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The Wheel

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Someone is about to come but doesn't. Is about
to turn on the stairs but doesn't.
I button my shirt
come from the laundry with all its dazzling blots,
like one's peculiar fate.
I shut the door, sit quietly.
The fan begins to whirl
and turn the air into a whirlpool of fire,
making a noise bigger than the house.
Someone is about to come and doesn't.
It doesn't matter.
Calmly I lean against the wall,
become a wall.
A wounded bird on my shoulder laughs raucously,
laughs at the shoulder it perches on!

My soul of flesh and blood puts a long thread in the needle's eye.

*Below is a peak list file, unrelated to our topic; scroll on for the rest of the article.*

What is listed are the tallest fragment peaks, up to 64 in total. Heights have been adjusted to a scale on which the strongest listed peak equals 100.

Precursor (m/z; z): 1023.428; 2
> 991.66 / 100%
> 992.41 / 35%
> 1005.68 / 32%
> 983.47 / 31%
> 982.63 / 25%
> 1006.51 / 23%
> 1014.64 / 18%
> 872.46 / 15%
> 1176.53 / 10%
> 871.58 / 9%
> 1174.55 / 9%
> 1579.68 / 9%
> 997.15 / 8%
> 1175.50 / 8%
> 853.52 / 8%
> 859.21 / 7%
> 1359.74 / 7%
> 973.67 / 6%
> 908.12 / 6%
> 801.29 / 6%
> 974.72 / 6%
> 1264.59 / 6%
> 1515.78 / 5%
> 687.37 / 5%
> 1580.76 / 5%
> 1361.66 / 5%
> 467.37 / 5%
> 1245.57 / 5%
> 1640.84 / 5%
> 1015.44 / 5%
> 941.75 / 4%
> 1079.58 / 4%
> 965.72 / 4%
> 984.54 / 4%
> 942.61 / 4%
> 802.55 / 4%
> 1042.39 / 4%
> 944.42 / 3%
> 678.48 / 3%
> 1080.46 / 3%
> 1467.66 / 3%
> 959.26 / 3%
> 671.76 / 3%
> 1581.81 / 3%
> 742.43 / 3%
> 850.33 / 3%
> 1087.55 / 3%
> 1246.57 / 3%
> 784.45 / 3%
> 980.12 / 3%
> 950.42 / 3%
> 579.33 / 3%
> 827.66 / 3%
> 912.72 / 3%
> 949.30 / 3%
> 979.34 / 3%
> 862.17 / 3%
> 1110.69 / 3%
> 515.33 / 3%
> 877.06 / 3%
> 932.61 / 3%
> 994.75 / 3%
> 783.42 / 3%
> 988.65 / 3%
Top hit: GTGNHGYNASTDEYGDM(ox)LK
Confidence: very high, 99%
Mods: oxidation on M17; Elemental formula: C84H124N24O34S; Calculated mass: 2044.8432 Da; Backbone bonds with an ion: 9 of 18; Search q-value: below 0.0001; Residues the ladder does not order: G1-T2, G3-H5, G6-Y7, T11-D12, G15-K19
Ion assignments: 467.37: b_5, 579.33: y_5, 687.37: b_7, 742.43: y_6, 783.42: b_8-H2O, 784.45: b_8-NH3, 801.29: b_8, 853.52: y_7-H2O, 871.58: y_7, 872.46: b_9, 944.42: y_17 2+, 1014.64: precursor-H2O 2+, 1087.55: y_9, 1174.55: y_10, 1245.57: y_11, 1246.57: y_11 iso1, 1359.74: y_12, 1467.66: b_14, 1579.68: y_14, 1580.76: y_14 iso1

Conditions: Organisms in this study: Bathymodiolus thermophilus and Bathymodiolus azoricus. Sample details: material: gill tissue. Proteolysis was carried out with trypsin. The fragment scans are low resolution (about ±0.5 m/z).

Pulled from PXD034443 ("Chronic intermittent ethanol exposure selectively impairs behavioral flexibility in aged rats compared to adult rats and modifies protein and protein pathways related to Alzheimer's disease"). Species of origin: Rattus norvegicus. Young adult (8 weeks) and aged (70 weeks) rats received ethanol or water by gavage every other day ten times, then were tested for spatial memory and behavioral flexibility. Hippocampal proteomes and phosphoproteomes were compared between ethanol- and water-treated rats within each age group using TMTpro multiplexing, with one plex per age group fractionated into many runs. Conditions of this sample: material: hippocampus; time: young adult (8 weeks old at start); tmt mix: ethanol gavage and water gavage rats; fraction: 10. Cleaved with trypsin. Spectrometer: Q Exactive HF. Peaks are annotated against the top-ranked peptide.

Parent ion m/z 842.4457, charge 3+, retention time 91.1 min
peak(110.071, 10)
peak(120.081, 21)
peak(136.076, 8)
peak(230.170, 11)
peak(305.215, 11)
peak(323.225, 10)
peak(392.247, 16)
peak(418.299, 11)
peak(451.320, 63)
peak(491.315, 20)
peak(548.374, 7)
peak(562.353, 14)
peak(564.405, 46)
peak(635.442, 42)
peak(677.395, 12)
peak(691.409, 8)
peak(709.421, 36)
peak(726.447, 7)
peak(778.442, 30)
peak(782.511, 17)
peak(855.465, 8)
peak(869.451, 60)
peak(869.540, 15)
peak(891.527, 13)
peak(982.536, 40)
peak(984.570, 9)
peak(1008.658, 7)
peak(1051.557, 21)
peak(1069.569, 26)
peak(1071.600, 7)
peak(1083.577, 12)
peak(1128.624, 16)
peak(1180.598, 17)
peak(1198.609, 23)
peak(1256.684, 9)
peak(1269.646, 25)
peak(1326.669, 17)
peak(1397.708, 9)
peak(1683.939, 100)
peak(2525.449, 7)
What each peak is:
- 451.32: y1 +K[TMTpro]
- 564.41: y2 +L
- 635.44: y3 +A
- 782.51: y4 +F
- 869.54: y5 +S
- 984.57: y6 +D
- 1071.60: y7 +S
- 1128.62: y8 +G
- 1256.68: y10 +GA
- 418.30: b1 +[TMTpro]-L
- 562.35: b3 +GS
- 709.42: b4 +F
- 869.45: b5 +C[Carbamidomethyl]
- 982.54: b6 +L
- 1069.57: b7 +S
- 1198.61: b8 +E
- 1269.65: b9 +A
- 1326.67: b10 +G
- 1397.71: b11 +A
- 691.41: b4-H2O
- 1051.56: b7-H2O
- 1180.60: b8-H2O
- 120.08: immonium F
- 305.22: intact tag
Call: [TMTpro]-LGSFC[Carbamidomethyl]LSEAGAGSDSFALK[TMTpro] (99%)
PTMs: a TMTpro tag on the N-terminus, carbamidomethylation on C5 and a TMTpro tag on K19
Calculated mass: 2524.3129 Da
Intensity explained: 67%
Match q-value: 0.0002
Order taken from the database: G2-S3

I stitch a patch on my son's umbrella.
I pick his nose and name the pickings:
I call one "Elephant" and another "Lion."
Someone is about to come and doesn't. Is about
to turn on the stairs and doesn't.
I tickle my children,
they tickle me in turn; I laugh,
with a will; for I do not feel tickled.
It doesn't matter.
I scan their fingers for signs:
Nine conches and one wheel.



Note: "Nine conches and one wheel" are formations of lines on the tips of fingers which, in Indian palmistry, foretell a happy life.

Source: Poetry (September 2007)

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This poem originally appeared in the September 2007 issue of Poetry magazine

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The Wheel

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